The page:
You may be too overwhelmed or unable to fully explain your symptoms to the nurse and doctor. Having a relative or friend who can speak on your behalf helps you and the medical staff. "Doctors appreciate that there's somebody there who's aware of your health history, allergies and medications," says Rokosh. An advocate can also act as an interpreter when English isn't the patient's first language, says Ridley. Just be sure to select only one person for this role. "We don't want five different family members asking for information or speaking on [your] behalf," says Ridley.
6. Know your health history
Until electronic health records are available everywhere, it's imperative that you bring along a summary of your medical history to share with your health-care team. "Make some brief notes: the medications you're on, allergies you have, tests and treatments," says Rokosh. Include any over-the-counter and herbal medications you're taking, and all allergies, including serious reactions to food and environmental materials such as latex.
7. Check out the hospital menu
Not all hospital food is an assault on the taste buds. The meals are nutritious and, best of all, you have options. "Patients have more choice and control over when, how and what they want to eat," says Frances Furmankiewicz, director of business development, nutrition and food services at The Ottawa Hospital.
Many hospitals offer menus, so you can preselect meals and beverages. Let your medical staff know if you have food allergies or specific dietary needs. Still not satisfied? Ask to see a dietitian.
Patients are discouraged from eating food from home or a favourite restaurant, says Furmankiewicz. The hospital is responsible for monitoring how food is stored and heated, and that it's served within the necessary time frame -- things that can't be controlled with outside food.
8. Ask for nonessential services
Help! The nurses are changing shifts and now you need an extra blanket. This situation is easy to avoid. "Request nonessential services when the nurses are making rounds at the beginning of each shift, or when they return to do your assessment," says Rokosh. You can also ask auxiliary staff, such as personal support workers, for nonessential items like tissues and help with the TV.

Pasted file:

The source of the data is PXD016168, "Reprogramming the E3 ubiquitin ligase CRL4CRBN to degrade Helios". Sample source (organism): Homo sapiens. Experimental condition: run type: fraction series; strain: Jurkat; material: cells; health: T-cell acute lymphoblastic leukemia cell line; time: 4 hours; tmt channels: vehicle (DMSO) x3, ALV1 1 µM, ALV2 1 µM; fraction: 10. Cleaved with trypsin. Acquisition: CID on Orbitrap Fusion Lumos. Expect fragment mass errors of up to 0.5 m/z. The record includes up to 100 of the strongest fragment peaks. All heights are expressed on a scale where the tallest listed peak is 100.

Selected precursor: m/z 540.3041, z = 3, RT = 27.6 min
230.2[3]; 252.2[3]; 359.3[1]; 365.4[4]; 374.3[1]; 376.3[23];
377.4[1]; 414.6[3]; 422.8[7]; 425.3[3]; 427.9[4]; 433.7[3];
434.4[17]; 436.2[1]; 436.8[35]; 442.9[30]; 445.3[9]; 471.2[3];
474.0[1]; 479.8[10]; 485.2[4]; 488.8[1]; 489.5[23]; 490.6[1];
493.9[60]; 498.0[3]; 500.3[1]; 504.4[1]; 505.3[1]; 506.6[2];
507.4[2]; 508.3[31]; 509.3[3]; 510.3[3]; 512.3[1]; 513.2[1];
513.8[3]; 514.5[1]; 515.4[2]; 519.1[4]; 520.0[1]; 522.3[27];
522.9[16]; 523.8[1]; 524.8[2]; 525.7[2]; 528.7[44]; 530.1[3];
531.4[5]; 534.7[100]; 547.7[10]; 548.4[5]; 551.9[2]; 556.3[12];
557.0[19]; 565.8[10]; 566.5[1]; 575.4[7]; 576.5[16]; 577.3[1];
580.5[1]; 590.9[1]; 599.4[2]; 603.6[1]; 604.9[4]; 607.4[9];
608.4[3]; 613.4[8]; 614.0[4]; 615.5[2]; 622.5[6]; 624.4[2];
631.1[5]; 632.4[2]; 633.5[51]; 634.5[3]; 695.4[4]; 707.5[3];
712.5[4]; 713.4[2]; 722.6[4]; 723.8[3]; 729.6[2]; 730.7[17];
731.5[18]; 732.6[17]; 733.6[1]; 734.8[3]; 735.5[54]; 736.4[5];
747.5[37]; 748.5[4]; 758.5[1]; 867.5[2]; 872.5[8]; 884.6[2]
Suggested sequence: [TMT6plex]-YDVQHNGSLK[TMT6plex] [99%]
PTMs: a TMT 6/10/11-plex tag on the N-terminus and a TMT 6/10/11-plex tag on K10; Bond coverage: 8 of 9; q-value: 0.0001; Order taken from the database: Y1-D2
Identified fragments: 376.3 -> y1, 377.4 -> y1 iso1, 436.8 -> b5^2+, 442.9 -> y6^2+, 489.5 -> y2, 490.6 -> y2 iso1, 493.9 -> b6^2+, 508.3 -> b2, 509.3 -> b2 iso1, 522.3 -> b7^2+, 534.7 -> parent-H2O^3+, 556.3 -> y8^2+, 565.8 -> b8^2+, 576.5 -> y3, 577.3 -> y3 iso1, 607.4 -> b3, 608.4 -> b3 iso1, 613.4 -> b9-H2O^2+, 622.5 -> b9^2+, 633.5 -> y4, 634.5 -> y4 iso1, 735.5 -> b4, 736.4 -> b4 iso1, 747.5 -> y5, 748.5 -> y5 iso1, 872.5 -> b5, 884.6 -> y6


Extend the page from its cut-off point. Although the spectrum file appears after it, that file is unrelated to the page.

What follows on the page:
But if you're experiencing pain, don't wait for the next shift to start. "We know if we don't get [medication] into the patient sooner rather than later," says Mahon, "it will be a bigger issue and can extend their hospital stay."
9. Voice your concerns
If you have a concern or complaint regarding your care, don't be shy. "Be polite and respectful, but never passive," says Rokosh. "Speak to the person directly involved -- the nurse or doctor," adds Benn. "However, if it's a question of a sensitive nature, or you have yet to get a response, talk to the patient representative. Their role is to help solve issues and conflicts."
To speak with a rep, ask the charge nurse for assistance, call the hospital's switchboard to be connected directly or contact them through the hospital's website. Ideally, concerns should be dealt with when and where they happened, says Ridley. Make note of names, dates, times and what happened to make it easier to investigate and resolve.
10. Ask questions
You have the final say in your hospital care, so be involved and ask questions. With knowledge comes a sense of control and reassurance. "Ask about anything you're uncomfortable with or unsure of," says Rokosh. "Ask until you receive a satisfactory answer, even if this means asking numerous people, numerous times." Mahon agrees.
"We'd be happy to explain again," she says. "The patient -- and the family -- are in a partnership with the health-care team. We need to be constantly talking to each other. We both want the best outcome -- to get you out of hospital and home again.
Article original published in Canadian Living Magazine, contributing author Chris Rokosh